Naturalization Records

A new and updated resource is available to aid genealogists researching individuals who applied for and received status as naturalized Canadians from 1915 to 1951. The Canadian Naturalization 1915-1951 database () is located on the Library and Archives Canada website.

The Naturalization Act of 1914 saw the creation of lists detailing those who were naturalized. These lists were published annually in two locations: the Secretary of State’s annual report and the Canada Gazette. Information published on individuals included the person’s name, country of origin, place of residence in Canada and occupation. Names of spouses and children were noted if they, too, were naturalized.

To get some perspective of the number of individuals contained in this database, between 1915 and 1932, more than 200,000 immigrants from over 80 countries (including the USA) were documented.

Thankfully, the database is searchable by name and by date. However, there’s a catch. The first batch of records, compiled between 1915 and 1932, can be searched using name, given name and country. There are 206,731 references in this group.

The second batch of records, compiled between 1932 and 1951, are searchable by month and year of publication in the Canada Gazette. You cannot search using name, given name or country. However, the lists are in alphabetical order by surname, making the search easier.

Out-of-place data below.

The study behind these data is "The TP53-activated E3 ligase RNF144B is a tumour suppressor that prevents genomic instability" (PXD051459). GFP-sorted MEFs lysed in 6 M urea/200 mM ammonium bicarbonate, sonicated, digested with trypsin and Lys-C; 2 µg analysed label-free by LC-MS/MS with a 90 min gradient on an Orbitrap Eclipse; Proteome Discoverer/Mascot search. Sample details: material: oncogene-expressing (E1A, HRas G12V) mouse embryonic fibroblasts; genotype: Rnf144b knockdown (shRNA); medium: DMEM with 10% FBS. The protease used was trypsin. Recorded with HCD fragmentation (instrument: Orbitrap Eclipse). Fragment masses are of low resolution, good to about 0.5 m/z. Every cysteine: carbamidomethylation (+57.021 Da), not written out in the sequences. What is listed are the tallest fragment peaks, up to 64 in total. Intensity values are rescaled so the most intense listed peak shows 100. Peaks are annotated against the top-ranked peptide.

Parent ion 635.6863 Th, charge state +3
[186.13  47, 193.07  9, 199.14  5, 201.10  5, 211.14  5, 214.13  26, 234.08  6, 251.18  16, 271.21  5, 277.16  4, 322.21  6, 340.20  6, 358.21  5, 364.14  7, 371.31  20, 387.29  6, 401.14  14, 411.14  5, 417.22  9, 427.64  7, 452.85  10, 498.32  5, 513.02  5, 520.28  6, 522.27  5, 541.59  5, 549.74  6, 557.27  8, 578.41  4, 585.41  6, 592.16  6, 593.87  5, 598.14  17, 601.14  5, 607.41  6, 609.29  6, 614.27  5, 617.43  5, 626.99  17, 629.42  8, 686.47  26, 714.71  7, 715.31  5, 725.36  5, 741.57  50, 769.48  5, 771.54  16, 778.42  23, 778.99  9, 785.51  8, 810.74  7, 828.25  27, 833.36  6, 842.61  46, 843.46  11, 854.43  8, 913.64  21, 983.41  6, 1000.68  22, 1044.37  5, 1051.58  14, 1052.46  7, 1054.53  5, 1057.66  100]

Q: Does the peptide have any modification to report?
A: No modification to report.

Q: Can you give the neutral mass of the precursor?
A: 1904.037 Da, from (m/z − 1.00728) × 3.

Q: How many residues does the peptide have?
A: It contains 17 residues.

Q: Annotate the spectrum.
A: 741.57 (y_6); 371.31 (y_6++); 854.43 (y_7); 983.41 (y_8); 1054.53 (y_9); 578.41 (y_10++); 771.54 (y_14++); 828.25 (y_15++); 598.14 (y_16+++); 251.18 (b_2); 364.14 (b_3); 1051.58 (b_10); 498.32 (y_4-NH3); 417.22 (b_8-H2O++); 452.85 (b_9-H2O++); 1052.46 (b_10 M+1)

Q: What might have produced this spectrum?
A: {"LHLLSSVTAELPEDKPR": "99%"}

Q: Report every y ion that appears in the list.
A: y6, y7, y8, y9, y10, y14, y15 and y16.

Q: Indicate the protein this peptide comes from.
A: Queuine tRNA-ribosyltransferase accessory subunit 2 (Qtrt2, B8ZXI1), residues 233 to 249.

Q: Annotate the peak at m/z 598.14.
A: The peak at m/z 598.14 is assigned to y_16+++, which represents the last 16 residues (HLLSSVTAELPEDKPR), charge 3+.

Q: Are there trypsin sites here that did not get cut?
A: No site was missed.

The first group of records are compiled in a data table, but the second group consists of digital images. Navigating through the images is very easy, and the site offers lots of options, including the ability to zoom in for hard to read text. Clicking the camera icon on the top of the page enables the copying of the image to a word processing file. You can choose the entire image or a specific section by using the Select button, clicking the camera icon and highlighting the desired area.

If you can’t find who you’re looking for but you’re sure they should be there, check the end of lists. Special cases/additions were made there and may not be found in a routine search.

As with any computer search, spelling can make all the difference. Different spellings for names can be used or the wildcard character * can be put to work. For example, instead of searching for Munroe and Munro, try Munr*. You can use that wildcard anywhere in the name, including the beginning: *loth for Euloth and Uloth. Last names with spaces should be searched without the spaces: Vontassle instead of Von Tassle.

Still having problems finding someone? Keep in mind that individuals had to live in Canada for five years before they could be naturalized. Even after that period they may not have applied. It wasn’t mandatory. Also, if the person was a British subject by birth – in other words, born in Britain or one of their colonies – there was no need to be naturalized.

If you wish a copy of a specific record, you can write to Citizenship and Immigration Canada using with the Access to Information Request Form found on the website in the Naturalization Records Held by Citizenship and Immigration Canada section. It cost $5.00.

TIP: You can search past issues of Canada Gazette on Google News Archives.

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